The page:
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Let me preface this question by saying that I am a developer and have basic knowledge of networking. My current job requires that I wear many hats.

I am building out a DataCenter for our SaaS Application and have purchased all the hardware on ebay.

2x Juniper SSG-5
2X Dell PowerConnect 5324
3X Esx Hosts

I want to be fully redundant at the hardware level. I am going to do Active/Passive on the Junipers. I understand how to set up NSRP on the firewalls. My question is, how do I connect the switches to the firewalls so that it is redundant and there is no looping?

My assumption is that each firewall will connect to both switches. Is it that simple? From there I will do NIC teaming on the ESX host, one link to each switch.

Do the switches need to be connected together? For this basic config, will I need to do any of the management on the switches?

Thanks for the help!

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Teaming, yes. Switches connected to each other, yes. Loops, use STP to eliminate. Management, good idea. –  Chris S Aug 17 '11 at 13:56

2 Answers 2

up vote 6 down vote accepted

You are definitely on the right track.

Here are a couple of things I've written about redundancy to augment what I write in this post:

Redundancy Overview: http://sysadvent.blogspot.com/2009/12/day-13-redundancy.html

Appropriate redundancy: http://www.standalone-sysadmin.com/blog/2008/06/appropriate-redundancy/

Alright, those out of the way, building redundancy is about controlling failure modes. You have two switches, you have two routers. Clearly you want to be prepared for the failure of a switch or a router. Maybe a switch AND a router.

What I did in this case was use interface bonding to connect each server to both switches:

There are several ways to do that, depending on your servers' operating systems, but the point is that each switch can talk to each server without the other switch being there.

As Chris S mentioned in the comment, using Spanning Tree Protocol (STP) is a good idea. This is because each of the routers will be hooked to each of the switches, for full redundancy, and you don't want broadcast storms resulting from the loop that would happen.

Here's how I'd wire your network:

Basically, each server goes to each switch and both routers talk to both switches. Notice that there are connections between the routers and also between the switches (in green). For the router, this is the separate interface that you want your NSRP traffic to travel over (don't send it over the link to the switches).

For the switches, the green link is an LACP trunk consisting of however many links you need to get the aggregate performance you want.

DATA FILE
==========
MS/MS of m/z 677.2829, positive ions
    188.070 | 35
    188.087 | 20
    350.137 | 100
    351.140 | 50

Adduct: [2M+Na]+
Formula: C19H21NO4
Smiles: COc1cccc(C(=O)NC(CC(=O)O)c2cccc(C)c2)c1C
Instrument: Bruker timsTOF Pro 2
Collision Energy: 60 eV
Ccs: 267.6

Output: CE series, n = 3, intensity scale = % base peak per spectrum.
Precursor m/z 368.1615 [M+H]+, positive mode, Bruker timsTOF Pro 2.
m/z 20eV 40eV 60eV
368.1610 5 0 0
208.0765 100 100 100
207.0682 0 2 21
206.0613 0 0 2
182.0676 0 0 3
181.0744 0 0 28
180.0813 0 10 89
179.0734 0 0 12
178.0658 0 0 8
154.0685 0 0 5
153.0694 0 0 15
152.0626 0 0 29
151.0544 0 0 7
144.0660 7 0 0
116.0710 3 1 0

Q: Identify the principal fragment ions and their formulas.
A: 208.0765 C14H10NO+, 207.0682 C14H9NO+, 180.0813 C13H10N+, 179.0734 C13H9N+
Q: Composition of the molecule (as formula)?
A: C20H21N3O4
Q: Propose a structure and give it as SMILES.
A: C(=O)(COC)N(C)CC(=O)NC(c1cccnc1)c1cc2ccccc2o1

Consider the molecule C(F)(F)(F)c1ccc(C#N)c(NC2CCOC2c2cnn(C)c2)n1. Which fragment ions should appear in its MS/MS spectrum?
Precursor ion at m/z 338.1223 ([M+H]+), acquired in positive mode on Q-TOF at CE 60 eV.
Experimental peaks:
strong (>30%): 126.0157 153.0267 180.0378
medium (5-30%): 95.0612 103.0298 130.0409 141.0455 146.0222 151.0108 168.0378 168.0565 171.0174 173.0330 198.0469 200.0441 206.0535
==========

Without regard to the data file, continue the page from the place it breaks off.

This should provide full redundancy in the event of the failure of any part of the system.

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Wow, thats quite a response! Thanks! Thats perfect..the only thing i dont understand is "For the switches, the green link is an LACP trunk consisting of however many links you need to get the aggregate performance you want." Can you explain this a bit more? –  Chris Kooken Aug 17 '11 at 14:34
    
Well, you want traffic from one switch to be able to get to the other one, if it needs (for instance, if one of the servers loses a NIC, it'll only be connected via one switch, so there are conditions where-in vmHost1 prefers the Red Switch but vmHost2 lost the NIC attached to the red switch, so it can only communicate via the Blue Switch). In that situation, you'll need an inter-switch link. LACP is Link Aggregation that allows you to trunk multiple ethernet lines together to act as one logical line. This gives you greater aggregated bandwidth than any one link can provide. –  Matt Simmons Aug 17 '11 at 14:52
    
Here's more information on LACP: en.wikipedia.org/wiki/Link_aggregation –  Matt Simmons Aug 17 '11 at 14:53
    
Thanks a lot. I Really appreciate you taking the time for a thorough response. –  Chris Kooken Aug 17 '11 at 14:57
    
No problem. I had the advantage of already needing to come up with that particular solution (with nearly identical hardware), so it was a relatively conversion. If you need help with the Junipers, drop me a line - standalone.sysadmin@gmail.com –  Matt Simmons Aug 17 '11 at 15:00

If you have a basic knowledge of networking, and there's nobody who can really maintain the devices, simpler is better. Most switches by default will run spanning tree and automatically make sure there are no loops. So, you could just connect juniper A to switch 1 and switch 2, juniper B to switch 1 and switch 2, and then hook each ESX to either switch as well. Or, you don't need to connect the junipers to both switches, and it would be redundant as well. This will 'just work' on the switches, because remember, all they see is MAC addresses - not IP addresses. Managing the switches will allow more functionality and troubleshooting, but that is another thing you will need to keep track of, manage configuration, etc.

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